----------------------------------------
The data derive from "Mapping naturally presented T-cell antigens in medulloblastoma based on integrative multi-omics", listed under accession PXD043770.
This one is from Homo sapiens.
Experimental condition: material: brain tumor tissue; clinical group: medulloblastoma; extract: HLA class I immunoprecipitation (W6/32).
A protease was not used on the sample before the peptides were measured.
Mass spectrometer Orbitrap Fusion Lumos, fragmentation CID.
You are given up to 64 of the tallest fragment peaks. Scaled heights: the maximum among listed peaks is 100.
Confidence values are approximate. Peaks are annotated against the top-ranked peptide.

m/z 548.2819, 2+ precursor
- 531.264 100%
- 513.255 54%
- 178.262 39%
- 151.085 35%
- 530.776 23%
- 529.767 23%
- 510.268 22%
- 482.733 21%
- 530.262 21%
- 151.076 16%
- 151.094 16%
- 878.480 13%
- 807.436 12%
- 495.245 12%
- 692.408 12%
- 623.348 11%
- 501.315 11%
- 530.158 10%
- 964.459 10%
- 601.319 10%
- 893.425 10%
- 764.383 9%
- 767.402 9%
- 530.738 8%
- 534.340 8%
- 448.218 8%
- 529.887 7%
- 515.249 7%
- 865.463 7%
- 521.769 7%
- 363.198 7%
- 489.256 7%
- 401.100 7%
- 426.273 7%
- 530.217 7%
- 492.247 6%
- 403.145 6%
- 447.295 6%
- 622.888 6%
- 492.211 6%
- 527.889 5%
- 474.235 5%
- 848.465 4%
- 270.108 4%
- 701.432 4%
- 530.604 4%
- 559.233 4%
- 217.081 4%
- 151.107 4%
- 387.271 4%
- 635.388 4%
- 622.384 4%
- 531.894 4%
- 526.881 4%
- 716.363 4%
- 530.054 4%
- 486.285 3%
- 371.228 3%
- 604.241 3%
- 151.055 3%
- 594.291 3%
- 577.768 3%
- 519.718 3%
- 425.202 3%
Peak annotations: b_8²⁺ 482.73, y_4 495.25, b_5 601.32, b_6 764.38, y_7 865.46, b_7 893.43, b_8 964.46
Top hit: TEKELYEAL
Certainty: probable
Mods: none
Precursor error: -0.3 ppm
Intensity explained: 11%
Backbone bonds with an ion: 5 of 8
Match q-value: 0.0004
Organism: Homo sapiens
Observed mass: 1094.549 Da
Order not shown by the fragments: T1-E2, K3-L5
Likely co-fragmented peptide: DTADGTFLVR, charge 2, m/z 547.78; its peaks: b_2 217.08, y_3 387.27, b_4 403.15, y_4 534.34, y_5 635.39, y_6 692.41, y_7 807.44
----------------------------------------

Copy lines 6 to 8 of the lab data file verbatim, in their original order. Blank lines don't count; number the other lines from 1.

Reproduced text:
You are given up to 64 of the tallest fragment peaks. Scaled heights: the maximum among listed peaks is 100.
Confidence values are approximate. Peaks are annotated against the top-ranked peptide.

m/z 548.2819, 2+ precursor